In today’s NHL, there aren’t any (or very few) guys that only fight. You have to be able to play (see Colton Orr). I say let juniors be the place where you can develop your skill set and if you can’t make it just on hockey skill alone, fight your way through the minors. Those fights between the super heavyweights who can’t skate aren’t nearly as entertaining as some scrappy second liners who are so pissed they can’t see straight. There can still be accountability without having goons who have done nothing but fight since juniors.

    • DTF31 - Feb 28, 2012 at 4:15 PM

      I don’t disagree. It may be an unpopular opinion but I think the reason head injuries are up is because its banned in Jr and minor levels. The kids never have to worry about it when they’re young. And usually since these guys are the best, or the biggest, no one comes close to touching that much anyway. Then they end up in levels where its fair game and they are getting tagged because their safety blanket is taken away.

      I think its why you see a lot more hits that end poorly. Guys used to have the rulebook saving their ass. Now they don’t and they never learned how to take hits in open ice or along the boards properly at all.

  4. icelovinbrotha215 - Feb 28, 2012 at 3:10 PM

    I don’t mind them banishing fighting at the JR levels. Hockey is much more than fighting. Now I don’t mind a scrap or two but seeing some of the tragic endings to these beloved enforcers makes one wonder, is it really worth it? What if that enforcer was your brother? Friend? If you can’t watch hockey without fighting then when the SC playoffs come in April, just turn off the TV. Or when the Olympics are in progess 2 years from now, just watch boycott the ice hockey events. IIHF? Why bother. We have to remember that these players have lifes. They are human. Not robots. We seem to forget that as fans. I, as most of us, are extremely passionate about the greatest sport in the world called ice hockey. I just hope we support promoting safety for the talent pool that this sport has access to. No matter what level of participation is taking place.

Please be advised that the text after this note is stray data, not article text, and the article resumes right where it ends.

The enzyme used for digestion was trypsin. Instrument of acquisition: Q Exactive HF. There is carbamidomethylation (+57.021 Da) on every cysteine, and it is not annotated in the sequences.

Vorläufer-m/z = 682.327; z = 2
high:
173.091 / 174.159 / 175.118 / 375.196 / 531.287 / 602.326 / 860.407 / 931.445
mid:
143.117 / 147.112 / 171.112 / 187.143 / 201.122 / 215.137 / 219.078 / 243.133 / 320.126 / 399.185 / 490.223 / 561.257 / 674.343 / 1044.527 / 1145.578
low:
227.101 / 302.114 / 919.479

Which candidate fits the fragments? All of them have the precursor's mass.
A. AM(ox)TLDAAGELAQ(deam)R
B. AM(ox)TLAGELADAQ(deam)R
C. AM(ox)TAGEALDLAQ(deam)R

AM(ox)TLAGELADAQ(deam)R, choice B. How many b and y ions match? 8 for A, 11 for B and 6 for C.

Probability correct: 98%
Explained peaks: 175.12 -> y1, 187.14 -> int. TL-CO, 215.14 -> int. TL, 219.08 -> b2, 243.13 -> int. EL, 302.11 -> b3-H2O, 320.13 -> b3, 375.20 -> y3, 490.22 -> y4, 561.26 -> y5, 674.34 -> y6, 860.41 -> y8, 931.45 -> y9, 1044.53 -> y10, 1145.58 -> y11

5. chiadam - Feb 28, 2012 at 3:54 PM

    If I were charged with making the decision, I would remove fighting. There’s no point. And please spare me the “retribution” nonsense. Trying to beat up the guy that took out your star will do nothing to bring the star back sooner, so what did the fight solve? Not a thing. And if fighting was such a deterrent, then why is it still needed? If it was working, you would no longer need it because the instigating behavior would have stopped. The best hockey in the world (the Stanley Cup Playoffs and the Olympics) are both played without fighting and no one complains.

  6. barroomhero80 - Feb 28, 2012 at 4:15 PM

    fightings and integral part of the sport and u weak stomach sissys can eat it….

  7. DTF31 - Feb 28, 2012 at 4:21 PM

    I rarely see fighting in Junior at all. I don’t think it’ll really make a difference but I don’t agree with it. I’ve probably been to 25 games, WHL and AJHL, or so this year and I’ve only seen a couple.

    But I just don’t see why. It just seems like the fad right now. The only time fighting is ridiculed is the one of 50ish where someone actually gets a licking.

    Don’t want to fight? Then don’t. The fighter doesn’t even exist anymore on an even halfway competitive team. But keep it in the game. Its entertaining and it serves as an emotional release so you don’t have guys Superman-ing into eachother to get “payback”

  8. 1sportschica - Feb 28, 2012 at 4:36 PM

    I maintain that boarding, checking from behind and flagrant–and sometimes inadvertent–open ice hits contribute to concussions.